Can You Use Potting Soil in the Ground?

Can You Use Potting Soil in the Ground?

Using potting soil in the ground seems like the right thing to do. If it works for potted plants, it should work for outdoor plants, you may argue.

This has led to a lot of people asking, can you use potting soil in the ground?

Yes, you can use potting soil in the ground, but should you? It is important to note that potting soil is specifically made for potted plants, so, it’s more suitable for growing plants in containers. Moreover, it is much more expensive than garden soil.

Can you use potting soil in the ground or not

Related: Can Potting Soil Go Bad?

Properties of Potting Soil that Make it Good for Plants

Here are some of the properties of potting soil that are beneficial to plants.

Good Texture

The most significant difference between potting and ground soil is the texture.

Many garden soils are heavy. This is more so with clay soil, which is hard, hindering the plant roots from spreading, thus limiting plant growth.

And sandy soil doesn’t hold water for long, so your plants might suffer dehydration.

Potting soil is light in texture. There are a lot of organic elements in potting soil, which help to improve the texture of the garden soil.

Some of the components that you will find in potting soil include peat moss, perlite, composted bark and possibly some sand. The combination of these components makes the soil ideal for planting.

Sterility

This is another reason why potting soil is good for your plants. Sterilized soil is the one that has been heated or treated to kill any pathogens or bacteria that could be in the soil.

Most natural garden soils are full of pathogens, and as much as some of them are helpful, they might affect your plants in different ways, especially by spreading diseases and weeds.

Sterilization makes the soil healthy for plants to thrive. Some gardeners prefer to sterilize their garden soil by themselves (DIY).

However, that is a lot of work and time-consuming.

It is also important to note that even if you use sterilized soil, it doesn’t mean that you won’t control pests and diseases.

Sterilized soil is simply a great way to lay a proper foundation for your plants.

What Are the Limitations of Using Potting Soil in the Ground?

As much as potting soil has its benefits, it also has some disadvantages. Let’s look at some of the limitations.

Lack of Adequate Nutrients

Potting soil combines inorganic and organic elements but mostly lacks essential nutrients even though many plants thrive well in them in the open garden.

On the other hand, the garden soil is rich in almost all nutrients, thanks to the microorganisms, humus, and compost. The existence of these microorganisms plays a significant role in plant support.

These microorganisms help in breaking down organic matter. Their waste also goes a great way in enhancing the fertility of the garden soil hence making the plants thrive well.

Generally, garden soil has lots of nutrients, unlike potting soil. This, therefore, means that plants in the ground have access to more nutrients than the potted ones, resulting in more yields.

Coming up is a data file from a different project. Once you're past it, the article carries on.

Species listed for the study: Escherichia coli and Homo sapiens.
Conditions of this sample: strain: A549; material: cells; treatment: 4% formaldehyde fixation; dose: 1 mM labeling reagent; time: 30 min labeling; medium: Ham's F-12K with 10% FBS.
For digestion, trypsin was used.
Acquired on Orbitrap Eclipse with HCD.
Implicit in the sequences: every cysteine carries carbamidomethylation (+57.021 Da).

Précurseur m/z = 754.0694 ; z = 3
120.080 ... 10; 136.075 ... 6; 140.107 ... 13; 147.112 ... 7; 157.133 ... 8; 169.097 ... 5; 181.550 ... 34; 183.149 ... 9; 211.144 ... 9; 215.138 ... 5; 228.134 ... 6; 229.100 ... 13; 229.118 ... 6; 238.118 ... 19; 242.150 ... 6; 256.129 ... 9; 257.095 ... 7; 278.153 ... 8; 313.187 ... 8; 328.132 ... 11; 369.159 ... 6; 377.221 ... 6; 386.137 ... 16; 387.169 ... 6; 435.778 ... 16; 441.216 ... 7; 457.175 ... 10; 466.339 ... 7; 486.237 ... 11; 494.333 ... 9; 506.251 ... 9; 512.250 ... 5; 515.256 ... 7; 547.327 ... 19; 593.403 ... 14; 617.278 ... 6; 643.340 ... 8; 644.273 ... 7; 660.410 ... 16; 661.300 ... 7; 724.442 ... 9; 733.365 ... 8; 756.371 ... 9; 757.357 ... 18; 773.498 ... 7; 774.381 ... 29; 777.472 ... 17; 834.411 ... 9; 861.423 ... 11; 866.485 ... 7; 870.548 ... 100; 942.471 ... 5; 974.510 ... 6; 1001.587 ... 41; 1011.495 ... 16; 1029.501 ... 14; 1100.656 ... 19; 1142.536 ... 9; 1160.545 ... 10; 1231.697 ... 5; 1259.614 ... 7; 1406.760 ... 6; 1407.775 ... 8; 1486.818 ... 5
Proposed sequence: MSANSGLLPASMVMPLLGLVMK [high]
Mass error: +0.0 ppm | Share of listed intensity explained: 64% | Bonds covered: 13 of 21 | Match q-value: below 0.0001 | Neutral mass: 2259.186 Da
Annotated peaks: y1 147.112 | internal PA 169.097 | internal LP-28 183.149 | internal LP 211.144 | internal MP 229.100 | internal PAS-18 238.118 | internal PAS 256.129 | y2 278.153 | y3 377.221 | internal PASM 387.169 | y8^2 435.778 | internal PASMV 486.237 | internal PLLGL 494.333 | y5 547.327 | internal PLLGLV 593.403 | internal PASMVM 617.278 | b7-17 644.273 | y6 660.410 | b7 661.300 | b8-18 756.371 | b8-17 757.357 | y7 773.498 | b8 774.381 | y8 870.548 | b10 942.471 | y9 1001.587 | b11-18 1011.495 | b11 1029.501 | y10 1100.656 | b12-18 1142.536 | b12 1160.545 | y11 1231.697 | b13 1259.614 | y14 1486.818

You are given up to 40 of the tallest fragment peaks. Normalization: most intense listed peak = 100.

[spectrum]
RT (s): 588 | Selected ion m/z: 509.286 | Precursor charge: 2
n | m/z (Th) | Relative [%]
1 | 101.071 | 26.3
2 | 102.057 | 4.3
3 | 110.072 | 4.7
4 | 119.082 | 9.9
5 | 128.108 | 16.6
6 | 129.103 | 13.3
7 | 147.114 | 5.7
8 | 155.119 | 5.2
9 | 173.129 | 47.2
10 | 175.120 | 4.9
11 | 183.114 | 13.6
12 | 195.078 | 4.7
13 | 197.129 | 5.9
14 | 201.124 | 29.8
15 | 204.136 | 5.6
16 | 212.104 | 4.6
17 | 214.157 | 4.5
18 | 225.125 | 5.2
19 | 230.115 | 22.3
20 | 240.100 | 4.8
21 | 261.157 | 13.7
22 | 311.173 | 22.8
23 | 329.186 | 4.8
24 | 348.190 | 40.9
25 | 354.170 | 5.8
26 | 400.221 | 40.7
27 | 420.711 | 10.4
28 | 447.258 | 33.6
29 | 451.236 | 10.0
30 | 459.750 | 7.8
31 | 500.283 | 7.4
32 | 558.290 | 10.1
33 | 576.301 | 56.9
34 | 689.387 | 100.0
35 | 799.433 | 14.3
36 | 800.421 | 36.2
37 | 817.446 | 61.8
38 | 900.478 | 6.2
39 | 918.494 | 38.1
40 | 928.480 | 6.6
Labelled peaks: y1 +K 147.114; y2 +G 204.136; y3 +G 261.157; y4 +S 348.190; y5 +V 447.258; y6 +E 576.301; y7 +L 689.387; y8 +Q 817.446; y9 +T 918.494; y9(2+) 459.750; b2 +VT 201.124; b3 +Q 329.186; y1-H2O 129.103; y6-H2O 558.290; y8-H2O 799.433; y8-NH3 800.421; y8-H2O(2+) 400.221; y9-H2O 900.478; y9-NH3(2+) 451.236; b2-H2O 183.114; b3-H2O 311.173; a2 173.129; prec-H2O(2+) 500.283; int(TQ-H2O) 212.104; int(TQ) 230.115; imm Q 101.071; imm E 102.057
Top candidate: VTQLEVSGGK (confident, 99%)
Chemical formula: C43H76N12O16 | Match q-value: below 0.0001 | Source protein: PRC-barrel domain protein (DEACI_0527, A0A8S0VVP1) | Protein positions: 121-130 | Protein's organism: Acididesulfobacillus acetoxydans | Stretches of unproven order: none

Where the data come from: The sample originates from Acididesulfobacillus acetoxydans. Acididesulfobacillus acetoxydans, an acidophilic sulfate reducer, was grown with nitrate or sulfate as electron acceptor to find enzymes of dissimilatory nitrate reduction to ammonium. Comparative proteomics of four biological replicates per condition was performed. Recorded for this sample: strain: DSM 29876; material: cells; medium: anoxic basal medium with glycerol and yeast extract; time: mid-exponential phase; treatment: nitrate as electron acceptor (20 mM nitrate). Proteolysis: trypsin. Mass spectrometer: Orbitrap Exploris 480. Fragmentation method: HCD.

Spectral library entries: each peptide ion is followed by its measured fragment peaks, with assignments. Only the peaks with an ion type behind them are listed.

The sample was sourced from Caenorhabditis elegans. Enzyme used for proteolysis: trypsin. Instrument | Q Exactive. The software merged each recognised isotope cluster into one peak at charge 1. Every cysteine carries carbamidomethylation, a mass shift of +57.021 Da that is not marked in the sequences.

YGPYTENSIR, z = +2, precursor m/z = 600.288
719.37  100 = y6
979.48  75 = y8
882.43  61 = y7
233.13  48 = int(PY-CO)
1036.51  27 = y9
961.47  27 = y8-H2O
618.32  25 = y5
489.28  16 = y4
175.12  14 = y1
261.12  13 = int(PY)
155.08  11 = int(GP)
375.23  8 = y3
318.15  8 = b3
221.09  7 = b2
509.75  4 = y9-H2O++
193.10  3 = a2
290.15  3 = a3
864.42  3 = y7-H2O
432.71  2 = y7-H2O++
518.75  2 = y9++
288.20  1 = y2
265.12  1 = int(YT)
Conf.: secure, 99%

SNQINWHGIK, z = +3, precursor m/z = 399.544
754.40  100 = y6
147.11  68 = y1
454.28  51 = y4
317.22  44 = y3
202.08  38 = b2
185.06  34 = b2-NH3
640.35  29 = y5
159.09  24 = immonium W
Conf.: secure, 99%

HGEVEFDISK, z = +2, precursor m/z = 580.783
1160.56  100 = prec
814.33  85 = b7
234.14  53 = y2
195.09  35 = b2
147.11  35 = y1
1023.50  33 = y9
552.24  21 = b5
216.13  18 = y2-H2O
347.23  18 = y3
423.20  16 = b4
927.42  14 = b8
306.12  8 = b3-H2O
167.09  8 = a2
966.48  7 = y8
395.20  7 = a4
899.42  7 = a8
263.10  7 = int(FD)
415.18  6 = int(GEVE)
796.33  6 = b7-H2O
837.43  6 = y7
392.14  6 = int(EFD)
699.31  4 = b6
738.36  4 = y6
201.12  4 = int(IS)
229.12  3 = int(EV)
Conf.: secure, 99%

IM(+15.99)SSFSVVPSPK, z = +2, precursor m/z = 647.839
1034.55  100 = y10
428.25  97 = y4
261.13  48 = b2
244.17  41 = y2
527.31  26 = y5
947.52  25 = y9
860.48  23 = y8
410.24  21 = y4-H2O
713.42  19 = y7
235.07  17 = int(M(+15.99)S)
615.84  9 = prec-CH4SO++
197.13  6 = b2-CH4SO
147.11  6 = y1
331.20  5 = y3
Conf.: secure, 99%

It Doesn’t Hold Moisture for Long

This is another downside of potting soil. Although it features several ingredients that help in water absorption, the soil doesn’t hold the water long.

It dries out quickly, unlike the garden soil. All this is attributed to its formula.

This is explained by its lightweight, which encourages the flow of water and air.

However, this attribute is not really helpful during the hot weather because the water evaporates quickly, hence leaving your soil without adequate moisture. This results in dehydrated plants and lower yields.

Not Ideal for Every Plant

As much as potting soil manufacturers try to make the soil ideal for all plants, their efforts have not proven fruitful.

Many plants don’t thrive well in the soil, and the reason behind the picky character of potting soil is the P.H Levels.

This is caused by peat moss, which is highly acidic. This can be harmful to plants because it might cause stunt growth, burns, or death of your plants.

It is Expensive

Potting soil is more expensive than garden soil, so it may be more cost effective for you to use topsoil for growing your plants in the garden and only use potting soil for growing plants in containers.

Frequently Asked Questions

Can you mix potting and garden soil?

Yes. You can mix potting soil and garden soil because they complement each other. The garden soil has the nutrients, while the potted ones have peat moss, which helps with soil aeration.

Which is the best way to use potting soil?

The best way to use potting soil is for growing plants in containers because it is specifically made for container plants. It has the right texture, and it improves drainage and aeration, thus providing a conducive environment for your potted plants to thrive.

Can I Use Potted Soil in the Ground? – Conclusion

Potting soil is specifically made for potted plants, which means that it is more suitable for growing plants in containers. Moreover, it is also more expensive than topsoil. So, it would be wise to use it for what it is meant for if you want to get the best results.

Can I use potting soil in the ground or not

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